Batch size: 5 gallons (19 liters)
Brewhouse efficiency: 72%
8 lb (3.6 kg) pale six-row
3.4 lb (1.5 kg) flaked corn
0.5 oz (14 g) Cluster [6% AA] at 60 minutes
1 oz (28 g) Cluster [6% AA] at 30 minutes
1 oz (28 g) Hallertauer Mittelfrüh [4% AA] at 10 minutes
1.5 oz (43 g) Hallertauer Mittelfrüh [4% AA] at flame-out/whirlpool
1 oz (28 g) Hallertauer Mittelfrüh [4% AA] at dry hop
Mill the malt, then mix in the flaked corn. Mash at 149°F (65°C) for 1 hour, then raise the temperature to 168°F (69°C) and mash out. Lauter and sparge to get about 6.8 gallons (26 liters) of wort—or more, depending on your evaporation rate. Boil for 90 minutes, adding hops according to the schedule, then whirlpool for 10 minutes. Chill the wort to 68°F (20°C), aerate well, and pitch the yeast. Ferment for 7–10 days at 68–70°F (20–21°C), then add dry hops for another 4–7 days. When fermentation is complete, crash and lager for 1–2 weeks, then package and carbonate to about 2.5 volumes.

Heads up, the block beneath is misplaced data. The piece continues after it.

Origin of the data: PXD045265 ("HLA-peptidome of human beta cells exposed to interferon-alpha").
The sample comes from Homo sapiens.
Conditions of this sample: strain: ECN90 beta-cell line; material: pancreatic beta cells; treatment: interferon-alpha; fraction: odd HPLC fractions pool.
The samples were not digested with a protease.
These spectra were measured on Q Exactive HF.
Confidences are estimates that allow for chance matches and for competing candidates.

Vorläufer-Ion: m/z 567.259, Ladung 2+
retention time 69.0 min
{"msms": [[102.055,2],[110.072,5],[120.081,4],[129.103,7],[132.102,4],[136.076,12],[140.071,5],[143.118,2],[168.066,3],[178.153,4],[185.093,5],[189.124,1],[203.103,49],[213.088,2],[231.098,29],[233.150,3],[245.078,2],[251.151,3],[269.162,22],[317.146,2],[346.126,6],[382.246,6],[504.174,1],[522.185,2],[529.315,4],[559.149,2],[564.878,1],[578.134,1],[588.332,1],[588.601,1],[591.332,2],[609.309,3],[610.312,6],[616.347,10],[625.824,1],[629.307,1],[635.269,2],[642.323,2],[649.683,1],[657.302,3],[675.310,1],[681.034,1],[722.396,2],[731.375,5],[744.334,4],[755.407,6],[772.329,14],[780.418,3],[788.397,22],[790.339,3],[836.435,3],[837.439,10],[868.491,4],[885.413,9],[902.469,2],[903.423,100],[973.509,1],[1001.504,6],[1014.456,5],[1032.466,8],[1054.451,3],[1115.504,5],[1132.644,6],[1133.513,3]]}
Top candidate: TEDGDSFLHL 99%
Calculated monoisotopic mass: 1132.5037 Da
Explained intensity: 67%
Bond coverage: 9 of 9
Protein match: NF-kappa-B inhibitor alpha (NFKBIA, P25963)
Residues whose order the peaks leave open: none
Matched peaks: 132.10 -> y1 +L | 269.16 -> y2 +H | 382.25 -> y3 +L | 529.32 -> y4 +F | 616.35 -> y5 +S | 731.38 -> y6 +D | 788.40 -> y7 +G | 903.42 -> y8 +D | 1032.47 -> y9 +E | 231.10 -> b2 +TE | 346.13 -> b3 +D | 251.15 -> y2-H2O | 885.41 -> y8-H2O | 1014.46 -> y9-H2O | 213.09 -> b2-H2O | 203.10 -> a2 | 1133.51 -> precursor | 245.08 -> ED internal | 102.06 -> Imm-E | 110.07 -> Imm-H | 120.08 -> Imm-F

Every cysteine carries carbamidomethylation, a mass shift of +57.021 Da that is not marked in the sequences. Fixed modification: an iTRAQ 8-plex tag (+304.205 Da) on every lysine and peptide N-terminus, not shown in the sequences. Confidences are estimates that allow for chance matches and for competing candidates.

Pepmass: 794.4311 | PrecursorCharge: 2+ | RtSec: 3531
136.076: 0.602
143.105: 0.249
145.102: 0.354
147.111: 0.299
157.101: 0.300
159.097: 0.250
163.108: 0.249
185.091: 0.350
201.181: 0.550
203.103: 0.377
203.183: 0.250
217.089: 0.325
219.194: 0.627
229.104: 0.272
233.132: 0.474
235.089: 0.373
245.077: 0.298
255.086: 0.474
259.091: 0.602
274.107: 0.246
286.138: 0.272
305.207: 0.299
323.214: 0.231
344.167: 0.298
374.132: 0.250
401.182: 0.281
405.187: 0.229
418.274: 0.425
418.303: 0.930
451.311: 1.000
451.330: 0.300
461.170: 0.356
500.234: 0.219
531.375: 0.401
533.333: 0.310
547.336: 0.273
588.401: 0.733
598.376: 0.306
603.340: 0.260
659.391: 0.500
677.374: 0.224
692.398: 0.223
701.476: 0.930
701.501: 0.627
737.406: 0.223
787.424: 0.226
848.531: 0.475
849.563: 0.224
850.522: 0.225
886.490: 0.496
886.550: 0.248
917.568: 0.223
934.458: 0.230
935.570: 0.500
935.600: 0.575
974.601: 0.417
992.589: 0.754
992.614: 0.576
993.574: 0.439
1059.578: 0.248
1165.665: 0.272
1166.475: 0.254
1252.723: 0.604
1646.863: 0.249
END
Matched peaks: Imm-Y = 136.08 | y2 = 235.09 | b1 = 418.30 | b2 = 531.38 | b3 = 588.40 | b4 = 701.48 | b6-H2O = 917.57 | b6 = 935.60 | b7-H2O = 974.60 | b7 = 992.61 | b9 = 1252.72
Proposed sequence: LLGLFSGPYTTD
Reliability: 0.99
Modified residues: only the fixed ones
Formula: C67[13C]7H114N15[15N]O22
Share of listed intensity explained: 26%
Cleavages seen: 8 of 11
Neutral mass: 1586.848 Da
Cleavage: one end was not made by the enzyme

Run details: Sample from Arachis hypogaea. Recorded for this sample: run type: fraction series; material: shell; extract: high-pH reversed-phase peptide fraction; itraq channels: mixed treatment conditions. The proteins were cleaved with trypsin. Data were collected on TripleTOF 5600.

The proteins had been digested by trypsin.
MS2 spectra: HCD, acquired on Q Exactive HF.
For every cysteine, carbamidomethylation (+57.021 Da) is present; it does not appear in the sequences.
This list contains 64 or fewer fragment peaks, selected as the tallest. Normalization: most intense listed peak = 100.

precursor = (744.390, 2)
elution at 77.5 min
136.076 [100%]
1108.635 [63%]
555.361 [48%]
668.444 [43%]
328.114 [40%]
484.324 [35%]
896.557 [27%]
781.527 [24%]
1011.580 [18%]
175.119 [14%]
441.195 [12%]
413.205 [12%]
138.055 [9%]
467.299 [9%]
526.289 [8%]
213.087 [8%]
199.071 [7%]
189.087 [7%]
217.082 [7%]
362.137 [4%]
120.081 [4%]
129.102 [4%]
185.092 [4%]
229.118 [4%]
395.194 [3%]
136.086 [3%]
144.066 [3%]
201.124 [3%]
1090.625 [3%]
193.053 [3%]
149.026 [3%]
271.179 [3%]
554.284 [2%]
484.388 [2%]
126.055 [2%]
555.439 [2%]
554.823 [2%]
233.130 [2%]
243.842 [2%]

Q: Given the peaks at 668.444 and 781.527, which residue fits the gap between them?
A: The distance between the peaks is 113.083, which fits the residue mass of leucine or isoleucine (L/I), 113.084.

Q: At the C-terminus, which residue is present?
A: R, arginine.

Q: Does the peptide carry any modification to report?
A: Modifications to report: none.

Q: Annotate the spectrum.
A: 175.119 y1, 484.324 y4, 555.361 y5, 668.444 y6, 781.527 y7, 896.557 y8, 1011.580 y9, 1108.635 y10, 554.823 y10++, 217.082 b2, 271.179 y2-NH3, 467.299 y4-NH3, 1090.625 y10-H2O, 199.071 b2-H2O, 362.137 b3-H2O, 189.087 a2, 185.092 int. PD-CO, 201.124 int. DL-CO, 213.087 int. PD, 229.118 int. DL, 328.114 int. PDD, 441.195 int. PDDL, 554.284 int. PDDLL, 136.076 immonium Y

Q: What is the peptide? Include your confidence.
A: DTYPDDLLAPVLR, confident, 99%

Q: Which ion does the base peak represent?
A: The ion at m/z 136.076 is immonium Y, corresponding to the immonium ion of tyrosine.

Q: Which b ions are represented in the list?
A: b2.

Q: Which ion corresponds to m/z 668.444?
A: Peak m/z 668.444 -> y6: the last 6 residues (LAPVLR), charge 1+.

Following Wahl & Henius of 1901, we have a grist of 30 percent corn. If you want to go really authentic, get grits instead of flakes and do a cereal mash see “Cereal Mashup,” beerandbrewing.com. Another variation they describe: Go with 25 percent sugar instead of corn. The purpose of these adjuncts was to lighten the color and body.
We’re also embracing their 1901 reporting of up to 1½ pounds (680 g) of hops per barrel (almost 4 oz/113 g per 5 gallons/19 liters). We push much of that later in the boil, to avoid harsher bitterness and because the alpha-acid content and storage of the hops back then is a big question mark—and because hop flavor is delicious. The mix of Cluster and imported hops is another reasonable guess, but feel free to stick with U.S.-grown Noble-ish hops—or get more creative.
Following Wahl’s 1937 description, we’re definitely dry hopping—as many ale brewers back then did—and we’re aiming for a gravity of 14 Balling (i.e., 1.057-ish) and an ABV upward of 6 percent.
The yeast is another guess, since many breweries at the time used heirloom British ale yeasts. The Nottingham strain ferments pretty cleanly and flocculates well, bearing in mind that these beers were also called “sparkling” ales. If you want a cleaner, more lager-like profile, you can sub in Chico, German ale, or even a lager strain (such as SafLager W-34/70), but at similar temperatures.